Excavations uncovered a stone lined funerary space sealed with limestone slabs, in which the researchers found the remains of a high-status individual who likely lived in the periphery of Palenque in a small settlement.

The burial is located at a depth of four metres, and also contained ceramic vessels and beads deposited as funerary offerings.

“The individual was placed face up with his legs extended and his head facing north,” said Diego Prieto Hernández from INAH.

The discovery was announced in a press conference reporting on the progress of the Program for the Improvement of Archaeological Zones (Promeza) in Palenque, Moral-Reforma and El Tigre, the three heritage sites that are served within Section 1 of the Mayan Train Project.


Header Image Credit : INAH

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Archaeologists unearth possible birthplace of King Henry VII at Pembroke Castle




Archaeologists from the Dyfed Archaeological Trust may have discovered the possible birthplace of King Henry VII at Pembroke Castle in Pembrokeshire, Wales.

Pembroke Castle was founded during the 11th century by Roger de Montgomerie, the 1st Earl of Shrewsbury.

In 1452, Jasper Tudor was presented both the castle and the earldom by his half-brother, King Henry VI. In 1457, Henry VII was born at the castle, the only child of Lady Margaret Beaufort and Edmund Tudor, 1st Earl of Richmond.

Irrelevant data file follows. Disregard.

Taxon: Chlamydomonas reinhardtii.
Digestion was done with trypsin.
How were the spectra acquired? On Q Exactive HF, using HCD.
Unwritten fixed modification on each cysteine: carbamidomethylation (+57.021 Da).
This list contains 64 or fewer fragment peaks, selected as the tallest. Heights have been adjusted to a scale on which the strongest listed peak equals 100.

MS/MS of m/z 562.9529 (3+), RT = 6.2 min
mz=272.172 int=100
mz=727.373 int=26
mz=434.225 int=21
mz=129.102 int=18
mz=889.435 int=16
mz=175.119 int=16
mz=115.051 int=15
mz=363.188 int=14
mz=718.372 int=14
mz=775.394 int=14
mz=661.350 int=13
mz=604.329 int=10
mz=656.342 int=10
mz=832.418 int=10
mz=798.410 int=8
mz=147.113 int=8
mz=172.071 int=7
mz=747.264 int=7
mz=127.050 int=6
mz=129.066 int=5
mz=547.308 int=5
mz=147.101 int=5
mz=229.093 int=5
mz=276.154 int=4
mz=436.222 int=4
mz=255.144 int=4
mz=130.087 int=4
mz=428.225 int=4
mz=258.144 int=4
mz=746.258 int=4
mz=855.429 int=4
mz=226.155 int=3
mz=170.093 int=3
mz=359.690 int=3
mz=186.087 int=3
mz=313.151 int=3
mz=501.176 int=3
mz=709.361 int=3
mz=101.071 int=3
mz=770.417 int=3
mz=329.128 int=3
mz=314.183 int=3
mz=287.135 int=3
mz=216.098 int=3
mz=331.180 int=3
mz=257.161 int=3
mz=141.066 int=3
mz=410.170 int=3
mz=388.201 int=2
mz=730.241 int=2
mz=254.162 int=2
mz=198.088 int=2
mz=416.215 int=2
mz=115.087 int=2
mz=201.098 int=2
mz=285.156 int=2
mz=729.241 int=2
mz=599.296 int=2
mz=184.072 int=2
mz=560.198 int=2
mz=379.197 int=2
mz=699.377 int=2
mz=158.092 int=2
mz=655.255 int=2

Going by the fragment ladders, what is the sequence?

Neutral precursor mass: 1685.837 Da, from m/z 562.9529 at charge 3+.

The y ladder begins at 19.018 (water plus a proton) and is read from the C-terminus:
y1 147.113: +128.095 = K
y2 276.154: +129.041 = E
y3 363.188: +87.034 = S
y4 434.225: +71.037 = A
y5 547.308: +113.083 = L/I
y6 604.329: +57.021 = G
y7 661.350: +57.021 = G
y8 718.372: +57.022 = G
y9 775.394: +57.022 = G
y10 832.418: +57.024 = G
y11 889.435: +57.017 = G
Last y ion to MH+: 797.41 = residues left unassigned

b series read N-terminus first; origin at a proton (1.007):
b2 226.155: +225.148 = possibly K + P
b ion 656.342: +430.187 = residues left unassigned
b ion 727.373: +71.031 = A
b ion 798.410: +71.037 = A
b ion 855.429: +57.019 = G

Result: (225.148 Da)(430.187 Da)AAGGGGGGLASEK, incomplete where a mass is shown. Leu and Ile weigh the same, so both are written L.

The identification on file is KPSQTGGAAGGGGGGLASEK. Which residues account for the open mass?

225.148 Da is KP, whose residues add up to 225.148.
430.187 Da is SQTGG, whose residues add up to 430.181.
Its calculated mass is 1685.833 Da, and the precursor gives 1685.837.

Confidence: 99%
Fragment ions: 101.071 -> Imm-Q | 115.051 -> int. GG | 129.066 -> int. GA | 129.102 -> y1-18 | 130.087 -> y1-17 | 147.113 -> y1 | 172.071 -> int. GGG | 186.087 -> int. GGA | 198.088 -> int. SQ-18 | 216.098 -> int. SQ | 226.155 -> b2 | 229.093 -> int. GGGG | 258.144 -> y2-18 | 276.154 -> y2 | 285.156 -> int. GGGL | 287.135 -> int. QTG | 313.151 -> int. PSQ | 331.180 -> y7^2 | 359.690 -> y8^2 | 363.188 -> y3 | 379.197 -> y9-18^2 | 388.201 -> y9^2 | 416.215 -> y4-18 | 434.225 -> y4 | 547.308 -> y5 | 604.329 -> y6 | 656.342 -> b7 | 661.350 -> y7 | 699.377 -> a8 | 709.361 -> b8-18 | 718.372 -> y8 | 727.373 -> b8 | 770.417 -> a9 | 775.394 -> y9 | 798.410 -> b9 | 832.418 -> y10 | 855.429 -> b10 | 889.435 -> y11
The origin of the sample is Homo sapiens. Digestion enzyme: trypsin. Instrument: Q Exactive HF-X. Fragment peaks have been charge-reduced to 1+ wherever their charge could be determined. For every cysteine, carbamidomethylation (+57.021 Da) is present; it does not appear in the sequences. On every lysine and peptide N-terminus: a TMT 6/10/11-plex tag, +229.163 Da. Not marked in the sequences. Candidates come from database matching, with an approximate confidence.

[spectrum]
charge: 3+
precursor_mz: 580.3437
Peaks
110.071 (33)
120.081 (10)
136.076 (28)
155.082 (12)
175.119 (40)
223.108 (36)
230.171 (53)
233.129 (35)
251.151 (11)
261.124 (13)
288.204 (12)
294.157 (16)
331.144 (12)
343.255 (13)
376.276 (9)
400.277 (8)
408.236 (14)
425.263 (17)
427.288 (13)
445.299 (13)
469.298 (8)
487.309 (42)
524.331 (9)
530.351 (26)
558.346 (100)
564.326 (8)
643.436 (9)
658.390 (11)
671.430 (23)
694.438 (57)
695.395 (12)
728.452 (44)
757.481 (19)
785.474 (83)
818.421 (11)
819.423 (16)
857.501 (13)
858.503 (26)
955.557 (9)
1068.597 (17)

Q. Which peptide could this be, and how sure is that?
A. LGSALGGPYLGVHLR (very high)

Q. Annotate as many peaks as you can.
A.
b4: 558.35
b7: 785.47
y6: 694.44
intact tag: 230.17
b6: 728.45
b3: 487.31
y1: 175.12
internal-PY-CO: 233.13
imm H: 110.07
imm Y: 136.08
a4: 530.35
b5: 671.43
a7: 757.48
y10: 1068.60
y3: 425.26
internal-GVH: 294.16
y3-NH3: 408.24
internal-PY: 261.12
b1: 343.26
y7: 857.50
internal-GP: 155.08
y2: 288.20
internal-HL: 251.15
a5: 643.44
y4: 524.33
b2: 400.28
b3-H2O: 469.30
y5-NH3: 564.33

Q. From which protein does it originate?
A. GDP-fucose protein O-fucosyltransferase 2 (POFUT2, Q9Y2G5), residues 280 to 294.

Following Edward IV’s ascension to the throne in 1471, Henry VII endured 14 years of exile in Brittany. He eventually claimed the throne after his forces, with backing from France, Scotland, and Wales, emerged victorious over Richard III at the Battle of Bosworth Field, marking the climax of the Wars of the Roses.

Henry VII’s reign is credited with many administrative, economic, and tax reforms, having ruled for nearly 24 years until his death in 1509 at the age of 52. Henry VII was succeed by his second son, Henry, Duke of York, who ascended to the crown as Henry VIII.

Historians have long assumed that a 13th century tower on the outer ward (known today as Henry VII Tower) was the birth place of Henry VII. However, a recent study by the Dyfed Archaeological Trust has uncovered evidence of a late-medieval winged hall-house, broadly dating to the 15th century.

The walls of the structure extend to around 25 metres, with comparisons being drawn to medieval buildings found in England and East Wales, such as Penallt Mansion in Kidwelly. Historically, Pembroke Castle was situated in the English-speaking portion of Pembrokeshire, often referred to as “Little England beyond Wales.”

Speaking to the Western Telegraph, Neil Ludlow, a consultant to Pembroke Castle, said: “All our indications are pointing to a late-medieval building which was clearly of high status within Pembrokeshire, and it looks as if it was at least two-storeys, which possibly makes it a better candidate for the birthplace of a king rather that the tower that currently bears his name.”